Guest Commentary: Assisted Living Communities Have Been Left Behind on COVID-19 Funding


The past year has challenged us all. For caregivers working in assisted living communities and our peers in health care, it can be a struggle to put into words what our staff, residents and our families have endured in order to stay safe during the pandemic. We know that elected leaders are working hard to provide relief for those hit hardest, but assisted living communities have been left behind so far. The American Rescue Plan provided trillions of dollars of much needed federal COVID relief — but assisted living communities were not included. As lawmakers in Olympia finalize the COVID relief funding in the state budget, we ask that they not forget those who provide care for seniors in assisted living.

I am the administrator and registered nurse for Cooks Hill Manor Assisted Living here in Centralia. I joined the staff as administrator in late February 2020 and could never have imagined what it would take for all of us to come together to protect the health and safety of our community. We have all experienced heartache and the stress of positive COVID tests in our community, but the residents of Cooks Hill Manor have been mostly spared from the worst outcomes. One-hundred percent of our residents are now vaccinated, though the work to uphold safety will continue long past the end of the pandemic.

Cooks Hill Manor currently is home to 42 residents — in Washington, 26,300 seniors reside in assisted living. We have 35 people on staff who, no matter their title, work every day to provide care to residents. I tell my team that while I’m only in the building five days a week, I’m on call 24 hours a day, seven days a week.

This has been especially true during the pandemic.

When the order went out to shelter in place, we shut down our dining room and began providing meals to residents in their individual rooms. This was necessary in order to contain any potential spread of the virus — but it also meant buying mountains of disposable plastic serving containers, utensils and the tools to distribute warm, nourishing food three times a day. With this also came PPE and new cleaning chemicals to sanitize against COVID-19. Our team never hesitates to go above and beyond in protecting the safety of our residents. But PPE, one-time-use food containers, working double-shifts to make sure that every resident is cared for and spending time to effectively sanitize do not come without a cost.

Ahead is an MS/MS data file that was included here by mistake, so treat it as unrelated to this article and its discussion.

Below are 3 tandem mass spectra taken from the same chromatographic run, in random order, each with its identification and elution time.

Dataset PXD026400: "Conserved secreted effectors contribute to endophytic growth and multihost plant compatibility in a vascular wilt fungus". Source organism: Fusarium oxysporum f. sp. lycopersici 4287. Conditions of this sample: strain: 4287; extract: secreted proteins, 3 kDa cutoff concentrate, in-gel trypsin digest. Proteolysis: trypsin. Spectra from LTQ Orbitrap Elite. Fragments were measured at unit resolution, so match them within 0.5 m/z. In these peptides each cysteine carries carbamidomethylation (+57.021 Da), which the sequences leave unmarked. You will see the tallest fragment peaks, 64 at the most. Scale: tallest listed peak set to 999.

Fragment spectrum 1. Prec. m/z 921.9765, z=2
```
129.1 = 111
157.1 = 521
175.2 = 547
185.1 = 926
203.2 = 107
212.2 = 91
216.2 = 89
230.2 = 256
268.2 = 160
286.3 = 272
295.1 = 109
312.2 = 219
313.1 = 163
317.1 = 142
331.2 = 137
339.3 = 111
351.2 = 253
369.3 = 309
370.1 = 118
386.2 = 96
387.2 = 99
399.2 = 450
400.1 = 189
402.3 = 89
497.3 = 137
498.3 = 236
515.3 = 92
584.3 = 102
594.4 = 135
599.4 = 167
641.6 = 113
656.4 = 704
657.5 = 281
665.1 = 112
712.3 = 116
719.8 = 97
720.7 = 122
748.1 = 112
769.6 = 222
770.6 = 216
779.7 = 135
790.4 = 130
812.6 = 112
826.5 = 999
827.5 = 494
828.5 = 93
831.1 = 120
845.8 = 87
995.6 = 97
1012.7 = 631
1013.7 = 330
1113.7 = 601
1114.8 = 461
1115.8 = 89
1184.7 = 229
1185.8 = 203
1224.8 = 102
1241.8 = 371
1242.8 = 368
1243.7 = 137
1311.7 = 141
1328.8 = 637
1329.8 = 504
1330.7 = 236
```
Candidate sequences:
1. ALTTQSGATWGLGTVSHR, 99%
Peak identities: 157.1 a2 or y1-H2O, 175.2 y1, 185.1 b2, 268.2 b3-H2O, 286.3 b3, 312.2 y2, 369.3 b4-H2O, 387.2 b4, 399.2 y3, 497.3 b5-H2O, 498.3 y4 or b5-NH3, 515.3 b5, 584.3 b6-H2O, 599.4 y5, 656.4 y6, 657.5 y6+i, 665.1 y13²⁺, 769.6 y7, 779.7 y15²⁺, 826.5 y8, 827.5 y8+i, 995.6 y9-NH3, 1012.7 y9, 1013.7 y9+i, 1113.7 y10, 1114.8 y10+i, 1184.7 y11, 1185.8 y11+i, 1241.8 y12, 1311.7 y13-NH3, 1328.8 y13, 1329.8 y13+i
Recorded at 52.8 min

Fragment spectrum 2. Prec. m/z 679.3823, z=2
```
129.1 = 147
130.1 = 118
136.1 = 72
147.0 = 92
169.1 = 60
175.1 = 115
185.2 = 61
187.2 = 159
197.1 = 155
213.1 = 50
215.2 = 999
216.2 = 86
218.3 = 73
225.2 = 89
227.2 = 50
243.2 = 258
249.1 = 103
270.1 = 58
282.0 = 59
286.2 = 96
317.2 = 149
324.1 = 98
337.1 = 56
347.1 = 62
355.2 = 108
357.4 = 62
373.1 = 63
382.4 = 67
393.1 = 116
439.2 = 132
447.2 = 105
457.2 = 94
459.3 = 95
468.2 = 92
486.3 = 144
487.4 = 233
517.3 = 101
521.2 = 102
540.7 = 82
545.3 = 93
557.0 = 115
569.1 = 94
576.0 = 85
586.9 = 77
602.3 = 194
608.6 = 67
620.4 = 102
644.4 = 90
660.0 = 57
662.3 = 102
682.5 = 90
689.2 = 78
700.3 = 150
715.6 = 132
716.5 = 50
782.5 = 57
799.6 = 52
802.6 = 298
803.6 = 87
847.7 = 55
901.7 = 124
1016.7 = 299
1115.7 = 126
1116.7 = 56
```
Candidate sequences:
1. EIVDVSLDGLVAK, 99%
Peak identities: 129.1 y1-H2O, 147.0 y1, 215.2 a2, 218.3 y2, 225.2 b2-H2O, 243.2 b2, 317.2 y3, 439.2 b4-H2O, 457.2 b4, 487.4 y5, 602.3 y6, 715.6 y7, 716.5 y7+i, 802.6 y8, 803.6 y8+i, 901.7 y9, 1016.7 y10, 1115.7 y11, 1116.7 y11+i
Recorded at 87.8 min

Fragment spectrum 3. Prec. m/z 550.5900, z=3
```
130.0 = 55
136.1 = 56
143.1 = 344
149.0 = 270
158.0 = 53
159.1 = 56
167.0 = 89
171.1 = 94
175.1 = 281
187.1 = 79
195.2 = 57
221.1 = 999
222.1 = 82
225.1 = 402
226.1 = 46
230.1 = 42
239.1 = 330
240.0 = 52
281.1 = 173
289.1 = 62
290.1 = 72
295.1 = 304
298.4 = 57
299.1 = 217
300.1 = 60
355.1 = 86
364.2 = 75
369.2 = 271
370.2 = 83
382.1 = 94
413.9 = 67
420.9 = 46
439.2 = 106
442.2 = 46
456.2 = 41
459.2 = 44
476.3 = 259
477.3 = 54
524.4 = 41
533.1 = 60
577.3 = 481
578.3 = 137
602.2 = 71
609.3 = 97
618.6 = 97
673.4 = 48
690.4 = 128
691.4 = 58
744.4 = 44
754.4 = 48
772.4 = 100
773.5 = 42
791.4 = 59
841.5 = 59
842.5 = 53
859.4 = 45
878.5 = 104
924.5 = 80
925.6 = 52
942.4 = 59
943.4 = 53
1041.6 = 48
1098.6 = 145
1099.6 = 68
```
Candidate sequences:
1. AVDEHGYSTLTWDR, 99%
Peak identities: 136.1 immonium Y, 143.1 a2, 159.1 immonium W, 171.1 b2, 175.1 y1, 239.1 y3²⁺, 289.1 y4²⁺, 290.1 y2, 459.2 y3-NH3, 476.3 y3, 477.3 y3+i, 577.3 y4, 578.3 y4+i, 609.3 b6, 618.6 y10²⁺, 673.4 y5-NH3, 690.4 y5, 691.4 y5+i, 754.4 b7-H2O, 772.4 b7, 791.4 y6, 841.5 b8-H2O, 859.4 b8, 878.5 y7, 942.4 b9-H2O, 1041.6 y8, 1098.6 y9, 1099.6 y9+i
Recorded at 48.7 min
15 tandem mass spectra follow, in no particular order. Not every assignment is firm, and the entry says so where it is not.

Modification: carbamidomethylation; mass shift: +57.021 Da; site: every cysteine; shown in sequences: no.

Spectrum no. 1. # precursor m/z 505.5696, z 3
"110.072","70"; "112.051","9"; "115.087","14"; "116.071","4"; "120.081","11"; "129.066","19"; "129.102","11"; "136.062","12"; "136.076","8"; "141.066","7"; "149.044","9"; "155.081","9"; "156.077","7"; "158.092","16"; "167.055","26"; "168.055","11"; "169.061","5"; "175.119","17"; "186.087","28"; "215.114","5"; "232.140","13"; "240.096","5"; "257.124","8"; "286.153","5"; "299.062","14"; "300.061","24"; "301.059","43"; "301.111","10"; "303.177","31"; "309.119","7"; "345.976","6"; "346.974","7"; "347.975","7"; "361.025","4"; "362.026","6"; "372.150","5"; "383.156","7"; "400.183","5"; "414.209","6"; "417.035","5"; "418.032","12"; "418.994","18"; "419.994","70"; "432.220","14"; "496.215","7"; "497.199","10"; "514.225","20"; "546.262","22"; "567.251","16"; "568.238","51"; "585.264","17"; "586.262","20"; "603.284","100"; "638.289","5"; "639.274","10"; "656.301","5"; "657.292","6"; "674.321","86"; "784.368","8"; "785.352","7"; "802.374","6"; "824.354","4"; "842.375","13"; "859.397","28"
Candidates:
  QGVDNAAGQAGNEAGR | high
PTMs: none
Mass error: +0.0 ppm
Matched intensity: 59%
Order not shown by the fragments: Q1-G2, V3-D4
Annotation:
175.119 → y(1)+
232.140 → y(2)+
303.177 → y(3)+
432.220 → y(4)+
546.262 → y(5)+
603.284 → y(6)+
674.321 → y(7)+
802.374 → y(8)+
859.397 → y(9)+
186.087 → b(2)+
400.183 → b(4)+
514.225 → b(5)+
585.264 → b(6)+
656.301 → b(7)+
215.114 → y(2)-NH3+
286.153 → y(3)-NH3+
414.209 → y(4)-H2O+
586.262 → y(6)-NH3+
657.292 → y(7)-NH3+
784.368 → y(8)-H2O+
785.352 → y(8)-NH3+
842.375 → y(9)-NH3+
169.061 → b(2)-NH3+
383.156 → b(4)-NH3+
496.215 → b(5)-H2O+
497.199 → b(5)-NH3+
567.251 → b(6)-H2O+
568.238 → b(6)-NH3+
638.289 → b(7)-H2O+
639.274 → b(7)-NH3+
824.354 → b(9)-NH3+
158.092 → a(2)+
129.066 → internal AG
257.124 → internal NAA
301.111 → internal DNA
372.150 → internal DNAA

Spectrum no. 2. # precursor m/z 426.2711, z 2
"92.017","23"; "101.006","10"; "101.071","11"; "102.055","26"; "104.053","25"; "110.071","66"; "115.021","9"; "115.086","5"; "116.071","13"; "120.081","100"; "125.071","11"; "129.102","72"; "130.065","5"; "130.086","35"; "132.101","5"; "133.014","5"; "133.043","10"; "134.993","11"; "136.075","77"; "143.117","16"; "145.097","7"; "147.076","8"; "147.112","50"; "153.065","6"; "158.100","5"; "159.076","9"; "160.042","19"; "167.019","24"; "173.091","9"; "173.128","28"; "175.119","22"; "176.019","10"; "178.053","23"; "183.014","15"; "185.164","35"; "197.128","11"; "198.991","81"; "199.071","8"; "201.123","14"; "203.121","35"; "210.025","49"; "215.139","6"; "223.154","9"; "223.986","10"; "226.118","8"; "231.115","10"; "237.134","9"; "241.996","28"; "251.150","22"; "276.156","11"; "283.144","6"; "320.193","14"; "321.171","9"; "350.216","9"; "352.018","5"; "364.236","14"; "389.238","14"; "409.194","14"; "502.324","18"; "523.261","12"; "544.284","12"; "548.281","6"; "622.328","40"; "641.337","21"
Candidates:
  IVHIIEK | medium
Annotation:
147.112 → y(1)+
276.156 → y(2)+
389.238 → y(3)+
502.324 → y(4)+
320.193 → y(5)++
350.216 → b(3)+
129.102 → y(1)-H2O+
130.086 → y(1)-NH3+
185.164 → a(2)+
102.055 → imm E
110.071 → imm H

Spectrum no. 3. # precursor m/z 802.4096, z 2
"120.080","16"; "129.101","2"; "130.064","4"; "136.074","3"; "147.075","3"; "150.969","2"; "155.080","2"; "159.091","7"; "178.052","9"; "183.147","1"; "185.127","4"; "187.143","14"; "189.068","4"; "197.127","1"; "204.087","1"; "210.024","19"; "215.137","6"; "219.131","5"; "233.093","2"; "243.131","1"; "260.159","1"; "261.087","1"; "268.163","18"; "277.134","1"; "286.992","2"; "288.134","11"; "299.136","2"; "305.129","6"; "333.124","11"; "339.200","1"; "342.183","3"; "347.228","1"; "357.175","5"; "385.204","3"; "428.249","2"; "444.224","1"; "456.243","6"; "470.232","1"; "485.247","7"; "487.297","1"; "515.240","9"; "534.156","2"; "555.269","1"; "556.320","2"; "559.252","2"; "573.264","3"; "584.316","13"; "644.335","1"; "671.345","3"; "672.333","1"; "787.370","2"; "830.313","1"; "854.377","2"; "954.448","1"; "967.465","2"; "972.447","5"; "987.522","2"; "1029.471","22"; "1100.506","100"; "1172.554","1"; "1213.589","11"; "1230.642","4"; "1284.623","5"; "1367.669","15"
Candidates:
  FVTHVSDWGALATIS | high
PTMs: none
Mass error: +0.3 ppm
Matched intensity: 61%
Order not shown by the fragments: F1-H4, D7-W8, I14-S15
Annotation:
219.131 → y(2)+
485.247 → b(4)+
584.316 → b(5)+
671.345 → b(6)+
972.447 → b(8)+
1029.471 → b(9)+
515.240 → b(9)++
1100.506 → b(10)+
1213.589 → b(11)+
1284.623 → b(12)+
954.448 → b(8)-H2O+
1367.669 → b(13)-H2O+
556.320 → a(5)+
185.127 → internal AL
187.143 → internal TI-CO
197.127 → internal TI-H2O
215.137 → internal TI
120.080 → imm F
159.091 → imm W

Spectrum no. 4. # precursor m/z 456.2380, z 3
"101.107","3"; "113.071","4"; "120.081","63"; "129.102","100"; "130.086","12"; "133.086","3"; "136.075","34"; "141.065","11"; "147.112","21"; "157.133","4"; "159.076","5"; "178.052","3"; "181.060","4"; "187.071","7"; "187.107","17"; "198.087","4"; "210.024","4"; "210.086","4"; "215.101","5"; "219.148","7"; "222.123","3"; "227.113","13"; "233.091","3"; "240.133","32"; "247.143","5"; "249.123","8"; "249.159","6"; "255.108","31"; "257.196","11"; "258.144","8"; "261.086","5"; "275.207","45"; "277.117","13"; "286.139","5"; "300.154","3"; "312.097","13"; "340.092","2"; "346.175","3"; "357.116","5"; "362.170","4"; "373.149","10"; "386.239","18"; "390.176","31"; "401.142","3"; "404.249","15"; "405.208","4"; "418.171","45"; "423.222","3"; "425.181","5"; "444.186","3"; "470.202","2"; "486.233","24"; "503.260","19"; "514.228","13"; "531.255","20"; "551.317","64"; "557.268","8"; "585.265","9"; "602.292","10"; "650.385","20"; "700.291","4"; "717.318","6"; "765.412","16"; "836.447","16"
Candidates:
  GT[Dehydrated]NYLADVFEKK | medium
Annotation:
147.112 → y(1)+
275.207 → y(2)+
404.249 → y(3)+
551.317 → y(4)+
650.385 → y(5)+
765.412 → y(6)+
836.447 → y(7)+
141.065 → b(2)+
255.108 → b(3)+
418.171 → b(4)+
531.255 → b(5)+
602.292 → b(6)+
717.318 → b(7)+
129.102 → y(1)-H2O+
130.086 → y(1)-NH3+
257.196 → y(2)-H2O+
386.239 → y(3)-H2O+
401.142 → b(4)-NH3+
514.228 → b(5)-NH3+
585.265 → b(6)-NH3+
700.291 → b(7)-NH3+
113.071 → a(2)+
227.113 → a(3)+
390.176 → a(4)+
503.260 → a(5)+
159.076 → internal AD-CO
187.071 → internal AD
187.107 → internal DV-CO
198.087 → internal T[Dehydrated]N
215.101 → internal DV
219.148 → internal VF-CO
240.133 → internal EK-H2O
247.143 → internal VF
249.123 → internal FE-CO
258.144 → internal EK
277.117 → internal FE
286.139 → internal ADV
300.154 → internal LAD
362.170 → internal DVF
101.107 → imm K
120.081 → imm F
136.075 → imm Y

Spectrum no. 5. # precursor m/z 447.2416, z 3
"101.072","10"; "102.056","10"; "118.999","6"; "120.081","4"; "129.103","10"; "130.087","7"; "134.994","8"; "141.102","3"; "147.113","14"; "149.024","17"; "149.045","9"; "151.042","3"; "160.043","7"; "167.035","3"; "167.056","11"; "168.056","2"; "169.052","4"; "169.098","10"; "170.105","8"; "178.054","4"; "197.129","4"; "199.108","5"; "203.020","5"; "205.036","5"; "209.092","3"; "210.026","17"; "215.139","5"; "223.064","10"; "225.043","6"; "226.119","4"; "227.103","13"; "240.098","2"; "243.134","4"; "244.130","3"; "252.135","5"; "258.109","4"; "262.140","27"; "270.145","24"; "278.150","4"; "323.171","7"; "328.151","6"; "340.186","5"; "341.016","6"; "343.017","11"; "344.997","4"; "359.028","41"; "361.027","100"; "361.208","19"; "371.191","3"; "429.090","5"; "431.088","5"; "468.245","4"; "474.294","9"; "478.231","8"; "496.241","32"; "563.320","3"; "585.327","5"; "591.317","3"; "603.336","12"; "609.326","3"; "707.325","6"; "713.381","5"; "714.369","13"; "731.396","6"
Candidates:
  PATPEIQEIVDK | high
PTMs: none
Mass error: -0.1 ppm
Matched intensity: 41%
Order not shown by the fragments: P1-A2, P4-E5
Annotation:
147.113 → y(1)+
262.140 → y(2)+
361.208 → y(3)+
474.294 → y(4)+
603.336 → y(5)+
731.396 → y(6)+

In Washington, assisted living communities have lost $186,594,088 since the beginning of the pandemic. And many of these costs are probably here to stay as we implement hard-learned lessons from the pandemic.

I have spent my entire life as a caregiver. Before serving in assisted living, I worked as a psychiatric nurse and have worked in emergency rooms. I am proud of my family’s legacy of service. My husband works in law enforcement, my father served as a firefighter in Longview and my sister is an X-ray technician.

My family’s story of service and blue-collar work is not uncommon, especially when it comes to providing care to seniors — 31,550 Washingtonians are employed in assisted living communities.

And as we all age, not everyone has the benefit of being able to afford the care they need on their own — 85% of our residents rely on Medicaid. But even though we serve the same vulnerable populations as many of our peers in health care, assisted living communities have not yet been able to access the same level of COVID relief.

The state House and Senate have both proposed their respective budgets for the next two years of state spending, including billions of dollars in funding specific to COVID relief efforts. Encouragingly, the proposed budget in the House provides COVID relief for assisted living communities alongside our peers. But the Senate’s proposed budget does not. This means that pandemic relief is once again going to be the subject of intense negotiation for lawmakers.

On behalf of my residents, staff and our families, I ask that our elected leaders remember us when adopting the final budget by including the pandemic relief detailed in the House budget.

We keep hearing that help is on the way. And like so many, we just haven’t seen it yet.


Tammy Jones is the administrator of Cooks Hill Manor Assisted Living in Centralia, where she also serves as the registered nurse. She has proudly called Longview home for more than 50 years.